Q. And just one quick follow-up. There’s been some comparisons drawn with the NFL only because it’s a pretty physical sport, as well, and guys try to take advantage of every piece of intelligence that they have. They have the most transparent policy, in which every Wednesday and Friday there’s a report that comes out on each injured player, where he’s hurt, what he’s been able to do. There’s a big reason for that, and that’s in Las Vegas with the wagering and whatnot. But I’m just curious, if the NFL can be that transparent, why can’t the NHL?
Well, yeah, I think it’s obviously a very physical sport, too. I mean, we’re trying to not say a guy has a shoulder injury. Say we’re playing another team and one of their top guys has a shoulder injury. Well, we’re probably trying to hit him anyway, but we’re trying to hit him as much as we can.

And if it’s an ankle injury, there’s nothing a guy is really doing to another guy’s ankle. I guess it would be a hand would come to mind that you might see more, but refs are on that and see that anyway. So yeah, most of them are like yeah, I’m not that personally, obviously, I’m not that worried about it because usually I feel like they’re trying to hit me anyway, or playing against another team’s defensemen and they’re trying to run me into a corner whether my shoulder is good or not. No, I could see why it could be more transparent.

Q. I want to ask you, you’ve been captain in Calgary for five years. Did you feel any more pressure to put the team up on your shoulders? You had such a great week this week. Since you’re the captain and the leader, did you maybe send out the message to the rest of the guys about how everybody needs to pick up their play a little bit more and if they see the captain doing it they’ll try to do what they can to try to follow your lead?
Well, I mean, we had a lot of talk before this week about the fact that we definitely want to turn it around, but that’s something that happens when you’re not winning as a team. Yeah, I personally want to be better, but every guy wants to be better in the room.

I think if you went around and you asked Dion [Phaneuf] and Kipper and Bertuzzi, and you went to our young guys, [Dustin] Boydie, it’s something that it’s every single guy. There’s not many that feel good and they just want to keep going. Every guy thinks when you’re not winning that you can do just a bit more and you want to be a little bit sharper. I don’t think it’s because I’m a captain or anything. I think partly I’m a veteran and have been here, and I thankfully play a good amount of minutes and I’m out there, but I think it’s just something that’s part of a team that every guy does look at himself and see how he can contribute and collectively be better as a group.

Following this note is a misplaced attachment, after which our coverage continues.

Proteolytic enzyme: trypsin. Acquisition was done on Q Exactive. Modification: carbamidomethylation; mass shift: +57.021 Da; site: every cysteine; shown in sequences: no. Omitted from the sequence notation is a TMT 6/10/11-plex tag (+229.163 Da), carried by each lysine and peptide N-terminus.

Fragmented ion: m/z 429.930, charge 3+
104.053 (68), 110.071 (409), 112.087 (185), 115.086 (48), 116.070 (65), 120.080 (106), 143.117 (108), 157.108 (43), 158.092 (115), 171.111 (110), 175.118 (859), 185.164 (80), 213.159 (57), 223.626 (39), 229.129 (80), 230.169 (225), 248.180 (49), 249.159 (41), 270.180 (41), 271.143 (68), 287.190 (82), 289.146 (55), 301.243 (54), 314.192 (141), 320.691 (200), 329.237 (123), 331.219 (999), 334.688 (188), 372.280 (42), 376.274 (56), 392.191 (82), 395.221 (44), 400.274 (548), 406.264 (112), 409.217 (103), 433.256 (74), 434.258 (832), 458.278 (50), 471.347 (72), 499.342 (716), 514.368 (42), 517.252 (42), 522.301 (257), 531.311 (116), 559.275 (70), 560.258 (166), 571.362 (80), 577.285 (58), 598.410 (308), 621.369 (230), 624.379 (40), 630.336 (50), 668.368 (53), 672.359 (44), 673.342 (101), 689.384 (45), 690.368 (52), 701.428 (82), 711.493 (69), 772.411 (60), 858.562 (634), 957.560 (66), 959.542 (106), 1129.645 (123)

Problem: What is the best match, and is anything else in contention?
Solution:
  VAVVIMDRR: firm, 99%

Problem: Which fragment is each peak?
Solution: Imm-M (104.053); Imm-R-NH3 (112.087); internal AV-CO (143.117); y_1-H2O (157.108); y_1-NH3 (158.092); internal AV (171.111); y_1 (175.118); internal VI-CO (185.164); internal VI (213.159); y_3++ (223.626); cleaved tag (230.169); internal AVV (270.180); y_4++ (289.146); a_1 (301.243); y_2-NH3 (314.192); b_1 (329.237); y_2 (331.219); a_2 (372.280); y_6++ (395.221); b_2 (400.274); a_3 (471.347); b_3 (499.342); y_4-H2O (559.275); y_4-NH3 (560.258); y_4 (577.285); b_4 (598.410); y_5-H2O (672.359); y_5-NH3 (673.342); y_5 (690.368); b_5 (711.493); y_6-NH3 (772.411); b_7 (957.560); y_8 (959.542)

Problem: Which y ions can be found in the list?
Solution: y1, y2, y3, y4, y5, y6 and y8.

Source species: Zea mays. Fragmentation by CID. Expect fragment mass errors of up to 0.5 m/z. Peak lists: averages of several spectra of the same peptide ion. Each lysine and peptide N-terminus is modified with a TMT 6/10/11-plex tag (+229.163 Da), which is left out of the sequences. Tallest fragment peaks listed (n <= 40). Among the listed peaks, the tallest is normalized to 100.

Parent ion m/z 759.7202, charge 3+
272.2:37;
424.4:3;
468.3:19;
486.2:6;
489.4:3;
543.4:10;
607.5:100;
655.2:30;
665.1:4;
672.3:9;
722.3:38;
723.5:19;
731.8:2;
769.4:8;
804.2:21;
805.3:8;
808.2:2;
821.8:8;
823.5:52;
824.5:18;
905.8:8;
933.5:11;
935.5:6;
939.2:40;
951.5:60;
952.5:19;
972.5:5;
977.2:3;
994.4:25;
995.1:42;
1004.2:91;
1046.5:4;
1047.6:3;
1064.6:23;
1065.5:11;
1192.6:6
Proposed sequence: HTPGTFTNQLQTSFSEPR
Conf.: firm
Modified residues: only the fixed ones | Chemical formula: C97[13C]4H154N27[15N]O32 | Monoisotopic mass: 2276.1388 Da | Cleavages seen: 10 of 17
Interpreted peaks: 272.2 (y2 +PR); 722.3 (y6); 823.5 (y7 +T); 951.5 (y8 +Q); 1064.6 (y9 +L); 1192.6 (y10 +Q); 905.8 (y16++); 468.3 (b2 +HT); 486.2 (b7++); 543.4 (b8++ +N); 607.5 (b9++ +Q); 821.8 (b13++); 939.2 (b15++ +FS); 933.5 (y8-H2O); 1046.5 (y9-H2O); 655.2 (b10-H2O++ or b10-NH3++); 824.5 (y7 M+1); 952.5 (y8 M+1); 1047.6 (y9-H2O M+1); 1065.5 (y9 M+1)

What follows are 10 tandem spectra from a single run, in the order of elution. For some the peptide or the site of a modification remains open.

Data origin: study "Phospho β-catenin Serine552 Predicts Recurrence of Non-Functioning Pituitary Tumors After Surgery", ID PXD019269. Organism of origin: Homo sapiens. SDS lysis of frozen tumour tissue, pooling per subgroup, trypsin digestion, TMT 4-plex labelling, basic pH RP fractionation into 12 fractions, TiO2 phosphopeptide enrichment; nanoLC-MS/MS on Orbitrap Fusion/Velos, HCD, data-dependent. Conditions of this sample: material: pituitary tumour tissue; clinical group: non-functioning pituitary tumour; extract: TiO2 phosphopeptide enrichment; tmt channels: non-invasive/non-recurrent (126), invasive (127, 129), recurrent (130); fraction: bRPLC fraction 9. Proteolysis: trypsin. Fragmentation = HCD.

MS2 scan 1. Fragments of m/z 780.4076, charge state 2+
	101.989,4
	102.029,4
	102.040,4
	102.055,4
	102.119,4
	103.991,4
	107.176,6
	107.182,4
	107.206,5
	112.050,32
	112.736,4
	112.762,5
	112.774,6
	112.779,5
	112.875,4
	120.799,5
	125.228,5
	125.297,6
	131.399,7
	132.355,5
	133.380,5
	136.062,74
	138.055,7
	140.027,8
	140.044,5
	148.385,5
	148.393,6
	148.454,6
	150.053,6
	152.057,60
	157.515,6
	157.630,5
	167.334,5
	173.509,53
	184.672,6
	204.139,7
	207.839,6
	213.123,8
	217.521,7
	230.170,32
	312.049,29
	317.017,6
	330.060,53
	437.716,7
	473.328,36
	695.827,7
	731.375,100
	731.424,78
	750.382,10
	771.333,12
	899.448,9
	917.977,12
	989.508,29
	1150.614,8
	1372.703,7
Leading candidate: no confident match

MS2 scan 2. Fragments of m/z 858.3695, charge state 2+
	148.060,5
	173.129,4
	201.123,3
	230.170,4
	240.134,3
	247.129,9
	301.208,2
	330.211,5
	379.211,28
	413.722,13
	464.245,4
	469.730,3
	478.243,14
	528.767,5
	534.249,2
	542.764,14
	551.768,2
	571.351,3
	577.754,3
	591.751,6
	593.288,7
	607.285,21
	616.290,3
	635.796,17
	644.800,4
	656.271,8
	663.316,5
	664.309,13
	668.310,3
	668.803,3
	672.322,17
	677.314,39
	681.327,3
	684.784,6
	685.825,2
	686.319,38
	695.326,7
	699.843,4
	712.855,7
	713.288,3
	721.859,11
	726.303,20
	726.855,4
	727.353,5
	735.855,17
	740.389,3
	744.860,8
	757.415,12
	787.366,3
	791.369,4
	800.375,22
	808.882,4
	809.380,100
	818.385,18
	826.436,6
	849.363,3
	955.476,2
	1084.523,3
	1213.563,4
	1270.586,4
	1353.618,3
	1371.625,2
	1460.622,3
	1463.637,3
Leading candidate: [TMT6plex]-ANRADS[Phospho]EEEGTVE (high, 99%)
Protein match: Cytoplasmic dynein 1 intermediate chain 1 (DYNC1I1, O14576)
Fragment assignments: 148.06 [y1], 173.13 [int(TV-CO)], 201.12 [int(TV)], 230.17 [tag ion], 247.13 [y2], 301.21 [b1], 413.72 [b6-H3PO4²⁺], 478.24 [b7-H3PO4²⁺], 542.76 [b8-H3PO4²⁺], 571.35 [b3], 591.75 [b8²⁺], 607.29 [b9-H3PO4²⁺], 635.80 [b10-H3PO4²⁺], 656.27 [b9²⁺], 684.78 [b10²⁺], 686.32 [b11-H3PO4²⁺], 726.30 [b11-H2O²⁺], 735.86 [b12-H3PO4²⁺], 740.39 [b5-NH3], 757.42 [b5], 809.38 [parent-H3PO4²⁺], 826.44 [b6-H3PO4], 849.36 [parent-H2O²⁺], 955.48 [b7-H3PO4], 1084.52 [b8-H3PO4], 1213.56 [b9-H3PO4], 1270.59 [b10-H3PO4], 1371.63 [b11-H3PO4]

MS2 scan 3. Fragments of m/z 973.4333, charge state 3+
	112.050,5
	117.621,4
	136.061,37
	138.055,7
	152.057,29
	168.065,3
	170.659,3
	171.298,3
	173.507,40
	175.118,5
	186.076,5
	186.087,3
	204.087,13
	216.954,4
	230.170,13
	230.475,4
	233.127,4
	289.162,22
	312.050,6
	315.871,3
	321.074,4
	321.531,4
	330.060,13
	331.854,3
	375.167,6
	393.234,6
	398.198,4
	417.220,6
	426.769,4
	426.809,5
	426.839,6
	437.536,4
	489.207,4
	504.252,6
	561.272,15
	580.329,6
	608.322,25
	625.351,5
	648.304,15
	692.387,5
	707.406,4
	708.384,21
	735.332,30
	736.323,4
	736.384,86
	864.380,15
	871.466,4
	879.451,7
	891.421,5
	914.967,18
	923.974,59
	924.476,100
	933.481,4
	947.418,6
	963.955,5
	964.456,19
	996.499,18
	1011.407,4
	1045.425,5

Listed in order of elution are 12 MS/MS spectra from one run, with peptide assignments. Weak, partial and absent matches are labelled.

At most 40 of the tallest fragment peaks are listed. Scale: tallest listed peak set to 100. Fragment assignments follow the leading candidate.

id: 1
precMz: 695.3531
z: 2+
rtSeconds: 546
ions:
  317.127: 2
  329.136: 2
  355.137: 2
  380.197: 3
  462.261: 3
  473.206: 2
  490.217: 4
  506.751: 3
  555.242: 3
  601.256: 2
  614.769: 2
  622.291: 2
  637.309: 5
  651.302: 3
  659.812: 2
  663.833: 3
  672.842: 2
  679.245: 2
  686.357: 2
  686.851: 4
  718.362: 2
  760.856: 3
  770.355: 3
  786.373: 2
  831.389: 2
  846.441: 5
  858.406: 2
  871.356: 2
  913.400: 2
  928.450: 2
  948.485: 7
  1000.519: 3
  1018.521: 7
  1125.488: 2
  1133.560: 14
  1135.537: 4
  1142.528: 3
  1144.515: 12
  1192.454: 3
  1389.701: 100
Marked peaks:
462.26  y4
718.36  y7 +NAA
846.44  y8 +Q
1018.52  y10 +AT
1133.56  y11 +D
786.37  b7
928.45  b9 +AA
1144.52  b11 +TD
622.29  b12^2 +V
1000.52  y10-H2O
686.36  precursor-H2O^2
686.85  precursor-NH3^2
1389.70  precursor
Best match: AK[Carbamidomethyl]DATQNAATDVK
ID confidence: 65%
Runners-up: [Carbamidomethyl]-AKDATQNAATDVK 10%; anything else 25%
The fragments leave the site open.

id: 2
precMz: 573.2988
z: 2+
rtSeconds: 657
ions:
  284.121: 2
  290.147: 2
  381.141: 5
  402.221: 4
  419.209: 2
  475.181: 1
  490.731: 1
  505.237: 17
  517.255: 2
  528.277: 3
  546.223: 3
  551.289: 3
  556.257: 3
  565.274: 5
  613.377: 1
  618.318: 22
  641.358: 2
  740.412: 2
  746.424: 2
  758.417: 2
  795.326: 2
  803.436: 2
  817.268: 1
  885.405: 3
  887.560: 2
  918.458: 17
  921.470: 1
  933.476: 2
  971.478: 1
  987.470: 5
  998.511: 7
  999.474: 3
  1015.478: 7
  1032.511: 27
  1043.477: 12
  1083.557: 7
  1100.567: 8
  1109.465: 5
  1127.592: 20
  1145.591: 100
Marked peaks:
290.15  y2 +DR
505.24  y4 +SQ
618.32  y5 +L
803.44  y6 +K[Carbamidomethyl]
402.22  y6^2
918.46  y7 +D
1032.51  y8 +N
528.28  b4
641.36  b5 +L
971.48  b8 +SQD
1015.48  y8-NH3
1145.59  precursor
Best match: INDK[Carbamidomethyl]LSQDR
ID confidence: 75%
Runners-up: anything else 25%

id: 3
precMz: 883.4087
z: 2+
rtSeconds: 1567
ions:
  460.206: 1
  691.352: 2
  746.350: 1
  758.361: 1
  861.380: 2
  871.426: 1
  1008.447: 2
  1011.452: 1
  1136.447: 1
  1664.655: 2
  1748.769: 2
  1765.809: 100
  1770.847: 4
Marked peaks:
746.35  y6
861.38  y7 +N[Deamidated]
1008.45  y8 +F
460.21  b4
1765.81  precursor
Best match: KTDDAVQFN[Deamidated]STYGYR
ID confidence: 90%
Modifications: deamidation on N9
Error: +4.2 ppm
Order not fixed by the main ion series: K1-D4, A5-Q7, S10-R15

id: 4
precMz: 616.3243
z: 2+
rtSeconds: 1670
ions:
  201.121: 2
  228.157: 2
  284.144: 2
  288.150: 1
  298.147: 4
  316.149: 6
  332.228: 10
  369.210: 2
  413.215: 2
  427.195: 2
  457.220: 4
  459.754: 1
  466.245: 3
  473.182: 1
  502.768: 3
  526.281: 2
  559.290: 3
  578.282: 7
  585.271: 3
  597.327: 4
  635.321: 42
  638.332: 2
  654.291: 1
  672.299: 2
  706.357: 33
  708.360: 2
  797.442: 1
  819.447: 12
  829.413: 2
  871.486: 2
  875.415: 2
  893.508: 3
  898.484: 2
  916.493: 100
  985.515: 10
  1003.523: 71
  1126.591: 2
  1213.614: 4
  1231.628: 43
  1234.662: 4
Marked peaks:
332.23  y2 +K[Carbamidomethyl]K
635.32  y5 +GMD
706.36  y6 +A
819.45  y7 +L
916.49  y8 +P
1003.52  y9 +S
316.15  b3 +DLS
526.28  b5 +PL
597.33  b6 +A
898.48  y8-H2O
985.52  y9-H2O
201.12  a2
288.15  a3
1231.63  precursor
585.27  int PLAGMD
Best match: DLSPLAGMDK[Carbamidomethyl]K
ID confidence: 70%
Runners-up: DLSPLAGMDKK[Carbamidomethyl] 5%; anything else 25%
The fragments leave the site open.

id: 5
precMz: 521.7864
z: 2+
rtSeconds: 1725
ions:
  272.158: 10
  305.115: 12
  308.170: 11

B’s Bruiser returns to the Looch Lair

Tuesday, October 28th, 2008

It’s a homecoming tonight for Vancouver homeboy Milan Lucic, who played junior hockey for the Vancouver Giants and is appropriately pumped to play his first ever NHL game at GM Place against the Canucks on Tuesday night. The local Vancouver media has the requisite “prodigal pugilist coming home” stories with the best of them including a photo gallery and baby picture of Looch before he became the 20-year-old glass-shattering Hulk lurking on the TD Banknorth Garden ice.

Lucic told ESPN’s Louise K. Cornetta last weekend that he was understandably besieged by ticket requests in his home city, but he instead bought just seven tickets for his parents, siblings and grand-parents to attend the game. Lucic’s older brother Jovan, however, rented out a luxury box at GM Place for at least 70 of Lucic’s closest admirers, so there should be an usual amount of cheering and “Looch Calls” for the Bruiser in the Spoked B on Tuesday night. 

The Looch started slowly during B’s training camp this fall amid expectations that he was going to immediately morph into Cam Neely as a 20-year-old NHL neophyte, but it’s fair to say he’s now hitting his stride after creating a youtube sensation with his monster hit against the Maple Leafs and then following that by rattling off the first hat trick of his career last weekend. Much of Lucic’s success can be traced to the natural physical gifts bestowed upon the hulking power forward, but the youngster also has the work ethic to match — as his former Vancouver Giants strength and conditioning coach, Ian Gallagher, told Pucks with Haggs last month: